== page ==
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January 10, 1980 - Image 7

Resource type:
The Michigan Daily, 1980-01-10

Disclaimer: Computer generated plain text may have errors. Read more about this.

'Black Hole' left

in the void

The Michigan Daily-Thursday, January 10, 1980-Page 7
Super Specials on AGFA,

Ann Arbor is currently graced by
several sterling examples of what, for
want of better terminology, I must label
the Slothful Film. SFs are defined by
their creators' tendency, either through
subliminal inexpertise or blatant
cynicism, to put all their cinematic
eggs in one basket - to bank on a single
element in their film to lure in the
public at the expense of superfluous
items like a cohesive plot, logical
* haracterizations and other such
Stridently foremost among the
current crop of SFs is The Black Hole,
which represents the Walt Disney
gang's much-ballyhooed effort to "go
mainstream" - i.e., a science fiction
format, a space-age budget, a PG
rating instead of the customary G (A
cast member gets chewed up by a robot
propeller blade, earlier on a female
protagonist says "damn!" It's an open
uestion which constituted the more
aboo offense).
Sadly, this "historic metamorphosis"
proves all surface veneer. For all its
wizardly gadgetry, The Black Hole is
nothing more than a non-animated car-
toon in the hoariest Disney tradition, a
slick package for the holidays guaran-
teed to provide the identical aesthetic
effect as a frontal lobotomy.
THROUGH THE dark outer reaches
Of space cruise two space ships, hur-
tling ever nearer an unexpected ren-
dezvous. In a lightning-quick plot ex-
position (spanning about two and a half
minutes), we learn that the smaller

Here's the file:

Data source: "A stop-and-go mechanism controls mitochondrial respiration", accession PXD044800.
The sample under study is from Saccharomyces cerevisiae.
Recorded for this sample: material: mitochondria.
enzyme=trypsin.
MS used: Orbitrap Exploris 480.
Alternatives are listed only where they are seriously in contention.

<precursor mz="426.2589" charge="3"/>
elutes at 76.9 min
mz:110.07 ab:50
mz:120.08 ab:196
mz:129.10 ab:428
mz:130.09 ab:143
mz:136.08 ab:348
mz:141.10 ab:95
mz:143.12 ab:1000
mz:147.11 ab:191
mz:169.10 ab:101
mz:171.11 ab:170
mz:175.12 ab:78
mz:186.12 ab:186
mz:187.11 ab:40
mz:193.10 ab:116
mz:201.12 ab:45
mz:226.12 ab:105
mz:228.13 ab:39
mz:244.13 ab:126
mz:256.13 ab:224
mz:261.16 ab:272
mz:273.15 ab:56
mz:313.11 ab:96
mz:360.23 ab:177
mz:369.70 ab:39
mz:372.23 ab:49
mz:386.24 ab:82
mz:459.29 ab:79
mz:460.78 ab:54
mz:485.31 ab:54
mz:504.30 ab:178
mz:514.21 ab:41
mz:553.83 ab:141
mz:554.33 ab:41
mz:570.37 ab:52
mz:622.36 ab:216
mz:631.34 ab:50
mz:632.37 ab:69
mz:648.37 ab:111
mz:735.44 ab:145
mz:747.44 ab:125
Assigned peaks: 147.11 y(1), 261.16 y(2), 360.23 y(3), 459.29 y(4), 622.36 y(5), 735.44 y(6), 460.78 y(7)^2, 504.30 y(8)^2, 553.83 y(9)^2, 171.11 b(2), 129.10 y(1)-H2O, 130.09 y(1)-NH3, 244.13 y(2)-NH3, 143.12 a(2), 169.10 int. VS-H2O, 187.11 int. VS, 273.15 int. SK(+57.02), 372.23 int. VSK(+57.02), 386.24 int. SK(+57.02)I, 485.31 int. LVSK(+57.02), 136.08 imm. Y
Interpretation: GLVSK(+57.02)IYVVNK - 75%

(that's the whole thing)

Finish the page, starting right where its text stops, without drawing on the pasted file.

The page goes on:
craft, the search ship Palomino, carries
six humans plus an adorable robot
named Vincent (complete with body lif-
ted from R2D2 and British-tongued per-
sonality carped from C3PO). Housed in
the larger ship, the Cignuev. is Dr. Hans
Reinhardt, a brilliant but
eglomaniacal scientist whose craft
4isappeared on a mission into deep'
space some twenty years ago.
It seems Dr. Reinhardt has perched
himself on the edge of his life's dream
- that most quixotic and dreaded of all
stellar anomalies: A black hole. To the
astonishment and consternation of his
new visitors, the good doctor plans to
imminently plunge his ship straight in-
to the unfathomable void in a quest for
ruth, metaphysical knowledge,
erhaps immortality.
IT ALL APPEARS to be a brave and
noble undertaking, yet it soon becomes
evident that all is not what it seems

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If the technological lure of the special effects is captivating enough to lure you to a movie, you'll find Walt Disney's new
production "The Black Hole" suitably astounding. Unfortunately, that's about all there is to the film.

aboard the all-robot-powered c:gnus.
Many of its cyborg crew carry them-
selves in a disturbingly human manner,
giving rise to the thought that maybe
the ship's original crew didn't perish as
Reinhardt said they did. Perhaps they
met with a far grislier death and tran-
sfiguration ...
Such are the basics of a plot which,
building upon such bare-bones struc-
ture, could have provided a juicy
measure of spine-tingling fun. Unfor-
tunately, bare bones are all screen-
writers Jeb Rosebrook and Gerry Day
ever provide us. The Black Hole is so
determinedly lame-brained that its
potential for amusement is all but
strangled in a kind of loose-ends
sillyness. It's a shame, because a great
deal (though not all) of the film's
technical side is so spectacular that The
Black Hole might have proved an un-
forgettable experience had its writers
provided just a wee bit of intellectual